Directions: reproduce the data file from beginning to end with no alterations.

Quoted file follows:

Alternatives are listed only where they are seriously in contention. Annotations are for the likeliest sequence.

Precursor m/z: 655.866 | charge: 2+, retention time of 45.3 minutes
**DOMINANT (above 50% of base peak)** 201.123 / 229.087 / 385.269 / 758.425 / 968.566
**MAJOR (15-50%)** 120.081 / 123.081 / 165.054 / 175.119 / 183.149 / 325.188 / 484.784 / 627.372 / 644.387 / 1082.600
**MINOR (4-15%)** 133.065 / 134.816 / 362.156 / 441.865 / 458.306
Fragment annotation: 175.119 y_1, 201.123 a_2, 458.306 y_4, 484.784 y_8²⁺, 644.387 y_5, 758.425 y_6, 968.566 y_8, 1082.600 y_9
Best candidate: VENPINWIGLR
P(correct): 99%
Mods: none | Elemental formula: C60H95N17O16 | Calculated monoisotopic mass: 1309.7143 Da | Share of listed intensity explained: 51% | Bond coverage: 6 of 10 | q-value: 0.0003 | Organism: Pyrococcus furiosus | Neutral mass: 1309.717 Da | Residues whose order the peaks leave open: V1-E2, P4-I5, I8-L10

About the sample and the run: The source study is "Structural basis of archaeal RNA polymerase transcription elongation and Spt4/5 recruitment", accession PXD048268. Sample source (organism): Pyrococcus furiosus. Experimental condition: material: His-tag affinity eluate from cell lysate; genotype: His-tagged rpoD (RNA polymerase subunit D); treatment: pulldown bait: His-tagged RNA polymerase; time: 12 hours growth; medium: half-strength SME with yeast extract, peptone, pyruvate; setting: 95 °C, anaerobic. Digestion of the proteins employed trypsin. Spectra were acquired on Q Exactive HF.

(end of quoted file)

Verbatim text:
Alternatives are listed only where they are seriously in contention. Annotations are for the likeliest sequence.

Precursor m/z: 655.866 | charge: 2+, retention time of 45.3 minutes
**DOMINANT (above 50% of base peak)** 201.123 / 229.087 / 385.269 / 758.425 / 968.566
**MAJOR (15-50%)** 120.081 / 123.081 / 165.054 / 175.119 / 183.149 / 325.188 / 484.784 / 627.372 / 644.387 / 1082.600
**MINOR (4-15%)** 133.065 / 134.816 / 362.156 / 441.865 / 458.306
Fragment annotation: 175.119 y_1, 201.123 a_2, 458.306 y_4, 484.784 y_8²⁺, 644.387 y_5, 758.425 y_6, 968.566 y_8, 1082.600 y_9
Best candidate: VENPINWIGLR
P(correct): 99%
Mods: none | Elemental formula: C60H95N17O16 | Calculated monoisotopic mass: 1309.7143 Da | Share of listed intensity explained: 51% | Bond coverage: 6 of 10 | q-value: 0.0003 | Organism: Pyrococcus furiosus | Neutral mass: 1309.717 Da | Residues whose order the peaks leave open: V1-E2, P4-I5, I8-L10

About the sample and the run: The source study is "Structural basis of archaeal RNA polymerase transcription elongation and Spt4/5 recruitment", accession PXD048268. Sample source (organism): Pyrococcus furiosus. Experimental condition: material: His-tag affinity eluate from cell lysate; genotype: His-tagged rpoD (RNA polymerase subunit D); treatment: pulldown bait: His-tagged RNA polymerase; time: 12 hours growth; medium: half-strength SME with yeast extract, peptone, pyruvate; setting: 95 °C, anaerobic. Digestion of the proteins employed trypsin. Spectra were acquired on Q Exactive HF.